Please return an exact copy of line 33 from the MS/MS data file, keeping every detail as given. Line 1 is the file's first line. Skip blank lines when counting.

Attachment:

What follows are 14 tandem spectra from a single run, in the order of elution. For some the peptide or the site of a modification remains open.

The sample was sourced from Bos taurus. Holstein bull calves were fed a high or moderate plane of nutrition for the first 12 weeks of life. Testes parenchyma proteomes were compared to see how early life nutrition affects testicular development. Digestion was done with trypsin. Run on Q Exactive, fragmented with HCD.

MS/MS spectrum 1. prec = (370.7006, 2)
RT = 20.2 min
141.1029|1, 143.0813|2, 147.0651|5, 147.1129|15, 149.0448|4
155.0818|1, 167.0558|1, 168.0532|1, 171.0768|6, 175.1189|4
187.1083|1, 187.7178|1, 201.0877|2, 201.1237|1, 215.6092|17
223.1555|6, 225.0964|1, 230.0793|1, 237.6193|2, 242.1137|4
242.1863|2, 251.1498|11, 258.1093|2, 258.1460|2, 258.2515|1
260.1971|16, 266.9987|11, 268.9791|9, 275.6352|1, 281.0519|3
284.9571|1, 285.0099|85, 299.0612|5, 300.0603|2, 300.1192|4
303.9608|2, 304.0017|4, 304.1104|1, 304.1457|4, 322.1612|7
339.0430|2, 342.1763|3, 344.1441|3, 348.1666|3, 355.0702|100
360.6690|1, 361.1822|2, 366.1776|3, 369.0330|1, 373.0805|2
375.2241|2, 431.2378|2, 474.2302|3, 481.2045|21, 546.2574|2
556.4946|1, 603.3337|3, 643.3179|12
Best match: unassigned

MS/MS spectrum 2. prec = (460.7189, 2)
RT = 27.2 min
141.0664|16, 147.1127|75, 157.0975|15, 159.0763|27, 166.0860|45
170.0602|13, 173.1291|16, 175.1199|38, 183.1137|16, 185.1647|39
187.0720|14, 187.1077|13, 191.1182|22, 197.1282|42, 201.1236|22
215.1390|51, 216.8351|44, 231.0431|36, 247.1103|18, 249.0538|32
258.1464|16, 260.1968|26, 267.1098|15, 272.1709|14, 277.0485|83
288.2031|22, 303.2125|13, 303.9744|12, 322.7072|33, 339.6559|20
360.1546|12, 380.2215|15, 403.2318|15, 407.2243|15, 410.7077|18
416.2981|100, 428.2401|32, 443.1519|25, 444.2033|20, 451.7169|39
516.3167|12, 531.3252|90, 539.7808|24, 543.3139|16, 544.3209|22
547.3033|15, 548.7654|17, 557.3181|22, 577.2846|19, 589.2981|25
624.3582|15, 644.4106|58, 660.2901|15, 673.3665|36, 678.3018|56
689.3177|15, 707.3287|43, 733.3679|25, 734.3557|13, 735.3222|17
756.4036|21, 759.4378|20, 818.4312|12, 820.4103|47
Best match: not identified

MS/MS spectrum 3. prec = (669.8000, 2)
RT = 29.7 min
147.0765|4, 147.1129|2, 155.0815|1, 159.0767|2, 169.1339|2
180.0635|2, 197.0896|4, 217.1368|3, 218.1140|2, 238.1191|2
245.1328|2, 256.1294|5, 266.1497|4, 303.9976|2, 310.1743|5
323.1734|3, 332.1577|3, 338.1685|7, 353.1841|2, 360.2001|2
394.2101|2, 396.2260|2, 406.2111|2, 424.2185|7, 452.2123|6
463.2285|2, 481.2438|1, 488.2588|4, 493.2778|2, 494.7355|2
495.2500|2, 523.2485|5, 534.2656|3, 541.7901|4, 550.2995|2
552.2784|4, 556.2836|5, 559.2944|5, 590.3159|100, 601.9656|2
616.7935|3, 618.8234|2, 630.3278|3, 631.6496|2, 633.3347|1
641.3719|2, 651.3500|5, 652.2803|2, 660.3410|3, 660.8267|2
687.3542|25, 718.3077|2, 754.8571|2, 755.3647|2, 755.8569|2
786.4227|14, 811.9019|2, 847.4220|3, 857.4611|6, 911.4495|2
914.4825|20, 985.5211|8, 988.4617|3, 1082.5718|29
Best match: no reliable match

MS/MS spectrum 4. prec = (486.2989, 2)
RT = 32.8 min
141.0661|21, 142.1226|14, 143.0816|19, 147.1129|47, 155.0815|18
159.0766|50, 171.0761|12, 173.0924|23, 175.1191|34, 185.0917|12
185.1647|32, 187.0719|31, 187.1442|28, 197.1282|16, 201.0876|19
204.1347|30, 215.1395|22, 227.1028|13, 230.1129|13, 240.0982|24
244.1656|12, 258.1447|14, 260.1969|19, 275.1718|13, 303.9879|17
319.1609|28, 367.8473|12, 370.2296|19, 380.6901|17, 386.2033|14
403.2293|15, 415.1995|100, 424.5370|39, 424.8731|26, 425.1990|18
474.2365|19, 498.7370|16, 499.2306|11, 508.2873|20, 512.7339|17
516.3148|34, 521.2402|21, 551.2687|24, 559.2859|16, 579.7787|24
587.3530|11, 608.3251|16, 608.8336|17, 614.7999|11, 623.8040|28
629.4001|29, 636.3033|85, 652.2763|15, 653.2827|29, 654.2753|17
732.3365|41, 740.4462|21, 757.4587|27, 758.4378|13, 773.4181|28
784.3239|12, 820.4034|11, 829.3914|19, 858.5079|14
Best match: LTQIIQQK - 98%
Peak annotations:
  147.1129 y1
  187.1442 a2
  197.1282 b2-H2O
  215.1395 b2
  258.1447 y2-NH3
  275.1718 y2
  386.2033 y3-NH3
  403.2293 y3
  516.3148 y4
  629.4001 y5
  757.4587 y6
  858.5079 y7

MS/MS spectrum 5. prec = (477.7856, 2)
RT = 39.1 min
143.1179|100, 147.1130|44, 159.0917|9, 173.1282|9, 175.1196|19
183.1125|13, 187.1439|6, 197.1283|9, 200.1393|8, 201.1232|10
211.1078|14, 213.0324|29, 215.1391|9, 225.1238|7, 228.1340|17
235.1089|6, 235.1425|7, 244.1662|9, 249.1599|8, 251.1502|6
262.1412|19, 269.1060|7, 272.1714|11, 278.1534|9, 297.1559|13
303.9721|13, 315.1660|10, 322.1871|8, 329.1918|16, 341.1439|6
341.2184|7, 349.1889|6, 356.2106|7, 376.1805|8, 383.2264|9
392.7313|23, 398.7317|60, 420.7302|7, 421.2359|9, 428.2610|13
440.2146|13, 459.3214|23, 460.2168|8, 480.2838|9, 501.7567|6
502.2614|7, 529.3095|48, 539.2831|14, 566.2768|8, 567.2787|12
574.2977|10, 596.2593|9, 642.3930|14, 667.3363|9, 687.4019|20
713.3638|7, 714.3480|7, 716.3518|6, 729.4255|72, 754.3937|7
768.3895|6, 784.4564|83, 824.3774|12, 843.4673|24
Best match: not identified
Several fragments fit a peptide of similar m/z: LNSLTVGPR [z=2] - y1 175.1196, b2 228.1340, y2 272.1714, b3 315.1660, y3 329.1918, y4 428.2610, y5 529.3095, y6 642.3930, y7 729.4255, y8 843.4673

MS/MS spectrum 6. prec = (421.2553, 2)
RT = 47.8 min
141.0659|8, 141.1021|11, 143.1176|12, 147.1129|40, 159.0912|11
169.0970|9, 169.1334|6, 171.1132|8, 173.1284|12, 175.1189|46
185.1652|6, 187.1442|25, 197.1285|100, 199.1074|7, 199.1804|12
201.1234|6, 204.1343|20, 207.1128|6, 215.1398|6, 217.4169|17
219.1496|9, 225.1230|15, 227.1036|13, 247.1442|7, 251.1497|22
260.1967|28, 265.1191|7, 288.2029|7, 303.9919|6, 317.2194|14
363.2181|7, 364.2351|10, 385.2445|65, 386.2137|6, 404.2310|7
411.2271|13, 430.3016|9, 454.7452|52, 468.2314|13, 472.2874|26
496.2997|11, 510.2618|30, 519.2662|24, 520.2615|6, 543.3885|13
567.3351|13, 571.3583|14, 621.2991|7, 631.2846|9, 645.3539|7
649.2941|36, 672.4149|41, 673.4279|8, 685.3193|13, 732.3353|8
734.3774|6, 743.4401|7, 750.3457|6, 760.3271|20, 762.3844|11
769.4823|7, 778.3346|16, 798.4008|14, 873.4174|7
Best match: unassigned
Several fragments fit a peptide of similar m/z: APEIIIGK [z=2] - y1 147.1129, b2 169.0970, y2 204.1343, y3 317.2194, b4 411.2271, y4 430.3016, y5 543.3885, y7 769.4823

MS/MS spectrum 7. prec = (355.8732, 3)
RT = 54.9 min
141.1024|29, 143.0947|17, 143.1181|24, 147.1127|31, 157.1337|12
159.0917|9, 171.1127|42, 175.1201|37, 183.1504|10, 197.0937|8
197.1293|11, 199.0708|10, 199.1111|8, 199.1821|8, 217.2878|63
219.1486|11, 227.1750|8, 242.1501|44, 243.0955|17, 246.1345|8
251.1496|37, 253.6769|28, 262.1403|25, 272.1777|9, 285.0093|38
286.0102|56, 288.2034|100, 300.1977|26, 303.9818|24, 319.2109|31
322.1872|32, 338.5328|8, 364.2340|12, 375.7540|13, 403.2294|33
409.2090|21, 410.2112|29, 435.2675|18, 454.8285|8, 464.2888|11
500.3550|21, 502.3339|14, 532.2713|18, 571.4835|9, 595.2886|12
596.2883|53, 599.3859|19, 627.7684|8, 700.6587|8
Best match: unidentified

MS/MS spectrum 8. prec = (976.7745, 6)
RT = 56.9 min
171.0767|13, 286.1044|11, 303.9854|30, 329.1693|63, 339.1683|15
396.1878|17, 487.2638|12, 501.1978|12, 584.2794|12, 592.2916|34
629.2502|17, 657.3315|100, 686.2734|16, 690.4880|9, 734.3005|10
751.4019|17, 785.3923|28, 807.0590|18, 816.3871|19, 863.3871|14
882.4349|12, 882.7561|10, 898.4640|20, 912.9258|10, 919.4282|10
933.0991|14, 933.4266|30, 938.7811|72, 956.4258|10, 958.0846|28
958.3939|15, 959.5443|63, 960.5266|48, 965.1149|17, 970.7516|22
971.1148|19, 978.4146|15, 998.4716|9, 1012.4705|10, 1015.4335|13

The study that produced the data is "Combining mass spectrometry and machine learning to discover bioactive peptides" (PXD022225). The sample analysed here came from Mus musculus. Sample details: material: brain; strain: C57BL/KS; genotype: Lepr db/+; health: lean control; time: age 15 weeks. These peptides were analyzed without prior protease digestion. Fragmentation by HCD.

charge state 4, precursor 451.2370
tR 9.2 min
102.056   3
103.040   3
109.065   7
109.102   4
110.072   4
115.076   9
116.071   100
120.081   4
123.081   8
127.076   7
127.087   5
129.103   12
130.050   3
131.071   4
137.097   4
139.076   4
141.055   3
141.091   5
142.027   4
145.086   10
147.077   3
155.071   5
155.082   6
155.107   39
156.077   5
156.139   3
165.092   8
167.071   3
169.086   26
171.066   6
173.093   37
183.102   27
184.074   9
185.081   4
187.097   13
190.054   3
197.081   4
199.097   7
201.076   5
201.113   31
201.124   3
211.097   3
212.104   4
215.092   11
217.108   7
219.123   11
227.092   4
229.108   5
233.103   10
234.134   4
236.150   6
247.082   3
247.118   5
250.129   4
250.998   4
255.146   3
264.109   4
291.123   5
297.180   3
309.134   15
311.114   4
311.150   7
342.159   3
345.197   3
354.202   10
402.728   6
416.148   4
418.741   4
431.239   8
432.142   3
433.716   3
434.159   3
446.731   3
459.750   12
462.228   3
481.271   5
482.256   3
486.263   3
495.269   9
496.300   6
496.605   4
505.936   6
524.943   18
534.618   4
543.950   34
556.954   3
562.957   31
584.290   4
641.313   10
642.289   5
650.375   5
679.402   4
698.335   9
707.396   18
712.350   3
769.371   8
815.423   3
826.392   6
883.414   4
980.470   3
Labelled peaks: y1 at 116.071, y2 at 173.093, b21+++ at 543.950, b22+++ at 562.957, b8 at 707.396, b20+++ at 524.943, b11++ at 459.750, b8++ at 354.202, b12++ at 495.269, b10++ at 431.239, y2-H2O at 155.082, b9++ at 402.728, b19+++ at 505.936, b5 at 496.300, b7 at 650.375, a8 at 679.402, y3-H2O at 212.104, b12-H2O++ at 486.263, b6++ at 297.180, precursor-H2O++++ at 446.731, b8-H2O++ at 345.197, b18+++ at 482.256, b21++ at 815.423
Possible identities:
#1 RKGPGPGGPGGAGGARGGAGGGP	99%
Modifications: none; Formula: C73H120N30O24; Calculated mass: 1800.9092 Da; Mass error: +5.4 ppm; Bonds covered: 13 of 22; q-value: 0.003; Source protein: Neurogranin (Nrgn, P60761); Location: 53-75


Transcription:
Best match: not identified